Wildflowers are ‘Heaven Scent’ for mental health project

Endangered wildflowers are proving the surprise new key to helping people in Cornwall and Scilly recover from severe mental ill health, as part of a new project from a Cornish charity.

Pentreath Industries have just launched their ‘Heaven Scent’ project with the help of a £427,000 European grant from Objective One.

Over the next two years the project will give 100 beneficiaries a chance to learn about horticulture and environmental conservation while working at locations around Cornwall and Scilly. The project is also being supported by Duchy College.

Trainees are already working at the charity’s wholesale nursery near St Austell where they are learning to grow wildflowers – some of which are endangered species. Nursery manager Jenny McGann said: “It’s wonderful – we are managing to help preserve rare flowers at the same time as teaching people new skills and helping their recovery.”

Other locations used by the charity as practical vocational training areas include working with the Camborne Allotment Association developing access to the allotments, planting approximately 1,000 trees at Halvasso, Penryn with the Bishops Forum and building stiles for footpaths in Hayle.

Pentreath’s chief executive Penny Robertson explained: “Mental ill health affects one in four people in England every year but unfortunately being labelled as having mental illness still leads to a lot of negative assumptions about the competence and character of the person affected.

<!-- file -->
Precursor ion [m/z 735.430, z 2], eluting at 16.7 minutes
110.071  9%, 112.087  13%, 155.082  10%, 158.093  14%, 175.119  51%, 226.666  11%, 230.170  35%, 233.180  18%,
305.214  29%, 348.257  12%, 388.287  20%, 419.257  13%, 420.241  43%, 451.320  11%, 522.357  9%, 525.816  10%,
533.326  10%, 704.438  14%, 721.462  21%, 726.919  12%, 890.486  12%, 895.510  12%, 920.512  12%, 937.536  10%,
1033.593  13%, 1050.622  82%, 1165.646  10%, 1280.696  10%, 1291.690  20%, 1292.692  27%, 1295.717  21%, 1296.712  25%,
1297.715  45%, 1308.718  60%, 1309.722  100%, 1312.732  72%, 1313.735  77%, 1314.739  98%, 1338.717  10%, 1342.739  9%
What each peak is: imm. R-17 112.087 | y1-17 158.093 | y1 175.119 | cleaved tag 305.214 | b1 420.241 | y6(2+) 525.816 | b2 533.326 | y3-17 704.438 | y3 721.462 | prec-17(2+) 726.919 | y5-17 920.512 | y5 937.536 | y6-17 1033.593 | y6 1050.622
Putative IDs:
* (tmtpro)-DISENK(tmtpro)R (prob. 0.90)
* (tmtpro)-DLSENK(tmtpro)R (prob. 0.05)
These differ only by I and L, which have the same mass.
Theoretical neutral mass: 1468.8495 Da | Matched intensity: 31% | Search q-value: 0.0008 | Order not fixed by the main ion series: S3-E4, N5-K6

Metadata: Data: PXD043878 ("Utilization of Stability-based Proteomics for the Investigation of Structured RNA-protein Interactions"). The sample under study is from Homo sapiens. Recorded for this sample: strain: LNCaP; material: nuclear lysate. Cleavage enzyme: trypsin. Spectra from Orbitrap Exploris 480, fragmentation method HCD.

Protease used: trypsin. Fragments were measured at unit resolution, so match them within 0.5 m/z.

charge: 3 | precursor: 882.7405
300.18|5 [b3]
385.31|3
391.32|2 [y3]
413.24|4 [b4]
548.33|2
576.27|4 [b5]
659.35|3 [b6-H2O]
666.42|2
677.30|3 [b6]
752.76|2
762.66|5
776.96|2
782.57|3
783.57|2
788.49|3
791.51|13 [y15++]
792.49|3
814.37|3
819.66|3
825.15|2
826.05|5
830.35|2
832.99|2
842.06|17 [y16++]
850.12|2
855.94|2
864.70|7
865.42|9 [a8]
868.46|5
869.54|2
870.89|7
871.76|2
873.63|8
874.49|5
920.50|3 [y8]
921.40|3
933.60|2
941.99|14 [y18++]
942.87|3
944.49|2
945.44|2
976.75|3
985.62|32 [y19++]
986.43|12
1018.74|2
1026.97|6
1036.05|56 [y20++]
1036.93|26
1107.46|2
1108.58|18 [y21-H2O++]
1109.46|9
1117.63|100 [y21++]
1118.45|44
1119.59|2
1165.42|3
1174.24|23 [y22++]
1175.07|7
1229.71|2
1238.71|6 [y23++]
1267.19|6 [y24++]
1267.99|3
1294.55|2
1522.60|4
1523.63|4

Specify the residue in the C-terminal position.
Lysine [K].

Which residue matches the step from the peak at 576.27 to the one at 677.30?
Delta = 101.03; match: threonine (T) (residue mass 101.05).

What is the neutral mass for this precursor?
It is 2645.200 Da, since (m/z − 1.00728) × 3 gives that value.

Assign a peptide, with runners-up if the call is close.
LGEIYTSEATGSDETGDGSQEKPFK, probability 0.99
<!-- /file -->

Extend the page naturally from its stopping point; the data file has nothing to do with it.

“Being able to work makes an enormous contribution to rebuilding people’s self-esteem – it helps demonstrate to individuals and the community the willingness and ambition of people who have experienced mental ill health that they can be productive and put something back into society.”

The Heaven Scent project is targeted at people with, or recovering from, severe and enduring mental ill health who have been referred from the psychiatric service and at trainees who have been identified as requiring specialist support by New Deal personal advisers.

Penny Robertson said: “The Heaven Scent project is a wonderful opportunity to show just what people can achieve when they are determined to go to work, and are provided not only with interesting and stimulating environmental projects, but also with the outstanding resources of the Duchy College.”

“As well as helping trainees to build up their confidence and skills, they will also be able to earn qualifications in skills such as horticulture, floristry or food hygiene.”

Objective One’s deputy programme director Carleen Kelemen welcomed the project. She said: “The programme sets out to promote equality of opportunity and increase the participation of disabled people in the workplace. Projects like Heaven Scent are helping us to fulfil those goals.”

Miss Kelemen added: “There is also a significant benefit to providing support to people recovering from mental ill health. I understand that each year mental ill health costs this country around £11.8 billion in lost employment and productivity, with another £7.6 billion being paid in DSS benefits.

“By helping people to regain their self-esteem, learn new skills and make a contribution to the economy we are producing a real financial saving to society as well as helping the individuals concerned to rebuild their lives.”


Editors notes:

Photo/interview opportunity

Jenny McGann from Pentreath Industries will be available at Heaven Scent Nursery, Tregrehan Mills, St Austell, between 10am and 3pm on Thursday 12th and Tuesday 17th to discuss the project.

There will also be an opportunity to take pictures at this site. Contact Jen Tremayne on 01726 850565.


Jason Clark
Communications Manager
Objective One Partnership Office
Castle House
Pydar Street
Truro TR1 2UD
Tel:01872 241379
Fax:01872 241388